CHISINAU (Reuters) - The pro-Russian winner of Moldova’s presidential election said on Monday he would push for early parliamentary elections next year to force out a government that favors closer ties with the European Union.
New elections would mean yet more instability for Moldova, where a $1 billion graft scandal in 2014 badly damaged trust in pro-EU leaders and resulted in the prime minister being jailed. The impoverished country has had four premiers since then.
Igor Dodon won Sunday’s election after campaigning for the scrapping of a trade deal the former Soviet state signed with Brussels in 2014.
He told Russian state television voters had “united and voted for friendship with Russia, for neutrality”.
“A very serious combat is ahead but we are ready for this combat,” he said, referring to an election he wants to bring forward to next year, from 2018.
Anti-EU rhetoric proved rewarding elsewhere in eastern Europe on Sunday, as a pro-Russian candidate won the presidency in Bulgaria. The Kremlin congratulated both Dodon and Bulgaria’s Rumen Radev on their victories.
Dodon’s win prompted more than 2,000 pro-European Moldovans to protest against alleged electoral violations. Waving Moldovan flags and a giant Romanian tricolor, they chanted “We still have a chance” and “Dodon to the trash”.
Dodon has called for a snap election before, but his call for one so soon after his victory suggests he and the government could be at loggerheads from the start of his presidency.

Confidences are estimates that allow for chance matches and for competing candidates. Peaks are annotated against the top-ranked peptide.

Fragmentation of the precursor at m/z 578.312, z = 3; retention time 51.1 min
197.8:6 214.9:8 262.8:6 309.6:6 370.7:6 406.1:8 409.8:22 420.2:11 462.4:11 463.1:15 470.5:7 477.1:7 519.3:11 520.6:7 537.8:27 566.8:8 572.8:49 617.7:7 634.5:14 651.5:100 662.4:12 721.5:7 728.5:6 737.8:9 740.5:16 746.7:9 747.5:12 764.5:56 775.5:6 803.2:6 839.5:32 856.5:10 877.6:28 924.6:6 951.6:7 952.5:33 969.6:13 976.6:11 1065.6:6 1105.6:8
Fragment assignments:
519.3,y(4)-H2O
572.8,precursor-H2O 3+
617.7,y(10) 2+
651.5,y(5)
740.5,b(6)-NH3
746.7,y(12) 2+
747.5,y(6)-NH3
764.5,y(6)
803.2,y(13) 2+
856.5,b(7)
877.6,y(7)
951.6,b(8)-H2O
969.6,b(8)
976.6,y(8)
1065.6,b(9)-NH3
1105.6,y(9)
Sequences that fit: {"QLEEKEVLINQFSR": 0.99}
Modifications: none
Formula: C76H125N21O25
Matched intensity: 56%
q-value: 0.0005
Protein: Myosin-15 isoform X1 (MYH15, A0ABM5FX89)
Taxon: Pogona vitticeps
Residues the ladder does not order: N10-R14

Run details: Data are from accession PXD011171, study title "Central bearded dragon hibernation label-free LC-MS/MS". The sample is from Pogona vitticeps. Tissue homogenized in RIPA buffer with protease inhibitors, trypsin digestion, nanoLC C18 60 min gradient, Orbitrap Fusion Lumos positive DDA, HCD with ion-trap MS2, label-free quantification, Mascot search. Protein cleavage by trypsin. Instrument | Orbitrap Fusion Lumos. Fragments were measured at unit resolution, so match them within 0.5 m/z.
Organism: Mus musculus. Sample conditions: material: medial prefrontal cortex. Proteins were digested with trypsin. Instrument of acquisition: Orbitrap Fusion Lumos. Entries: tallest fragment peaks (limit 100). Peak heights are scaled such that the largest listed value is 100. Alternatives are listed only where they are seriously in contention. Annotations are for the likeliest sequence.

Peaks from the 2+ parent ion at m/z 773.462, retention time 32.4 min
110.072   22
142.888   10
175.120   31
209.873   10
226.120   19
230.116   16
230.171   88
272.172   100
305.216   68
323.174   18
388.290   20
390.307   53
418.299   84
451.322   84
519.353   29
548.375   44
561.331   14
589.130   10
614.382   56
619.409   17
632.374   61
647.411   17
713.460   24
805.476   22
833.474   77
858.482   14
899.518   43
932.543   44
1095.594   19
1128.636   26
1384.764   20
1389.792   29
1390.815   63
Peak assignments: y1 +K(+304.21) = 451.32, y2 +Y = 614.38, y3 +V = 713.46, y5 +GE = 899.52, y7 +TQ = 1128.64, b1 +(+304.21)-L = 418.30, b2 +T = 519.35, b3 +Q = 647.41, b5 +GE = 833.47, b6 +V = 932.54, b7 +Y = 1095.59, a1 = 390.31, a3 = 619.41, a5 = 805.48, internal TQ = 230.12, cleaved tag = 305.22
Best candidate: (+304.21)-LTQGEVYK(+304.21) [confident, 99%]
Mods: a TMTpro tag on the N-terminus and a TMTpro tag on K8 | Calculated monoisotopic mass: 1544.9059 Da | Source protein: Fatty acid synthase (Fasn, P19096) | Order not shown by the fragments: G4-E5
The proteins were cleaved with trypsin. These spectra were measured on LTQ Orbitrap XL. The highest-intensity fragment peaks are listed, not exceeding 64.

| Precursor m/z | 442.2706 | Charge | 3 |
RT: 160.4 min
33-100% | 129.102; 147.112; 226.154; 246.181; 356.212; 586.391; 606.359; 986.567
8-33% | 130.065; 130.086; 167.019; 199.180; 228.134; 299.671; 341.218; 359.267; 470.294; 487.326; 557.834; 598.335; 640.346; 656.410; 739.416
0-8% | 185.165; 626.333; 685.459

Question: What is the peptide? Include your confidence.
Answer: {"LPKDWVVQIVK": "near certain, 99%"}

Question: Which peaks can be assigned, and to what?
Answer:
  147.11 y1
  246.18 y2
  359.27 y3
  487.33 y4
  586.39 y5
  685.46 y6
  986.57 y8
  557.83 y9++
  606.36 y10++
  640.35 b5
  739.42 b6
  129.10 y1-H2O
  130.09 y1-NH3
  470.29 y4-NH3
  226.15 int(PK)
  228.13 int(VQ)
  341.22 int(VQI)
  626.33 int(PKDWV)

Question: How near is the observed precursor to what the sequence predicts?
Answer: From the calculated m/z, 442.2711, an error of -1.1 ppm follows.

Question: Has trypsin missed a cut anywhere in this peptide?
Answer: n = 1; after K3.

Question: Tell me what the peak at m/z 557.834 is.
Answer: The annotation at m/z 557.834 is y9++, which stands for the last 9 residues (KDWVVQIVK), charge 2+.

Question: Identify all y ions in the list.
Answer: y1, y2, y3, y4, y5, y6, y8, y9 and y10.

On Sunday, Prime Minister Pavel Filip said the government and new president would need to work together, but added that Moldova’s path towards greater EU integration “cannot be reversed”.
Russia imposed trade restrictions on Moldovan exports after it signed the political and trade agreement with the European bloc in 2014.
Dodon’s Socialist party wants to scrap that agreement in favor of joining a Eurasian economic union dominated by Russia - a policy backed by many Moldovans who suffered financially from the goods embargo and a broader economic downturn.
Some analysts question how far he is willing to push Moldova back into Moscow’s orbit. In October, an ambassador from one EU member state told Reuters that Dodon had privately told diplomats his party would not jettison the EU accord.
Dodon’s opponent in the race, Maia Sandu, has yet to accept the preliminary results and said she was compiling a list of all the violations and would present it to the Central Electoral Commission for review.
The Organization for Security and Co-operation in Europe (OSCE), which monitored the election, said on Monday its overall assessment was positive, with key procedures followed. However it said reports that some voters were unable to vote because of a lack of ballots were “regrettable”.
Additional reporting by Maria Kiselyova and Andrey Ostroukh in Moscow; Editing by Matthias Williams and Andrew Roche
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